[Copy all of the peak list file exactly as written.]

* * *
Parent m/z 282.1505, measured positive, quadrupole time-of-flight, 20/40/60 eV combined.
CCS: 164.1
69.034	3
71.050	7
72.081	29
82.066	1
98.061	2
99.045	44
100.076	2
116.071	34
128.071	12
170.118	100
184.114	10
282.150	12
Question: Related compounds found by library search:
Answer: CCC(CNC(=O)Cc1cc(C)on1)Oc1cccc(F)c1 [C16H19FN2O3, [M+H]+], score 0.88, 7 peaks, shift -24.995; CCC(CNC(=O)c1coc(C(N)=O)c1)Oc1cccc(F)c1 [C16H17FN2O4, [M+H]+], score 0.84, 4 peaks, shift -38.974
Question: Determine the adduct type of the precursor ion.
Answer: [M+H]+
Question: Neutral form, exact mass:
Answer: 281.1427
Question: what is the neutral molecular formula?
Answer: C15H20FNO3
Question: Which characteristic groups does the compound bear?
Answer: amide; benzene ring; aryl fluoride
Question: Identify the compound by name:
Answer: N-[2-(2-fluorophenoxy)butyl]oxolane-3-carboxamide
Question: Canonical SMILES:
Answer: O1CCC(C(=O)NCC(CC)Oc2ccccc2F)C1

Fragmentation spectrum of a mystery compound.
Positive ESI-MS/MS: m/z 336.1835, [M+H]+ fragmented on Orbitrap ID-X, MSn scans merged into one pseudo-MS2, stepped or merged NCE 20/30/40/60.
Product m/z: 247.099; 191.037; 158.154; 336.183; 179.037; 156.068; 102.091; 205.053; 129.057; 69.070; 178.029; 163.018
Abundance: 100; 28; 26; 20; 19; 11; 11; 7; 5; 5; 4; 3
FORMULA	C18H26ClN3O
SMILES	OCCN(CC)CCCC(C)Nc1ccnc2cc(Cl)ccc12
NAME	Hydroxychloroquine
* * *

Parent m/z 282.1505, measured positive, quadrupole time-of-flight, 20/40/60 eV combined.
CCS: 164.1
69.034	3
71.050	7
72.081	29
82.066	1
98.061	2
99.045	44
100.076	2
116.071	34
128.071	12
170.118	100
184.114	10
282.150	12
Question: Related compounds found by library search:
Answer: CCC(CNC(=O)Cc1cc(C)on1)Oc1cccc(F)c1 [C16H19FN2O3, [M+H]+], score 0.88, 7 peaks, shift -24.995; CCC(CNC(=O)c1coc(C(N)=O)c1)Oc1cccc(F)c1 [C16H17FN2O4, [M+H]+], score 0.84, 4 peaks, shift -38.974
Question: Determine the adduct type of the precursor ion.
Answer: [M+H]+
Question: Neutral form, exact mass:
Answer: 281.1427
Question: what is the neutral molecular formula?
Answer: C15H20FNO3
Question: Which characteristic groups does the compound bear?
Answer: amide; benzene ring; aryl fluoride
Question: Identify the compound by name:
Answer: N-[2-(2-fluorophenoxy)butyl]oxolane-3-carboxamide
Question: Canonical SMILES:
Answer: O1CCC(C(=O)NCC(CC)Oc2ccccc2F)C1

Fragmentation spectrum of a mystery compound.
Positive ESI-MS/MS: m/z 336.1835, [M+H]+ fragmented on Orbitrap ID-X, MSn scans merged into one pseudo-MS2, stepped or merged NCE 20/30/40/60.
Product m/z: 247.099; 191.037; 158.154; 336.183; 179.037; 156.068; 102.091; 205.053; 129.057; 69.070; 178.029; 163.018
Abundance: 100; 28; 26; 20; 19; 11; 11; 7; 5; 5; 4; 3
FORMULA	C18H26ClN3O
SMILES	OCCN(CC)CCCC(C)Nc1ccnc2cc(Cl)ccc12
NAME	Hydroxychloroquine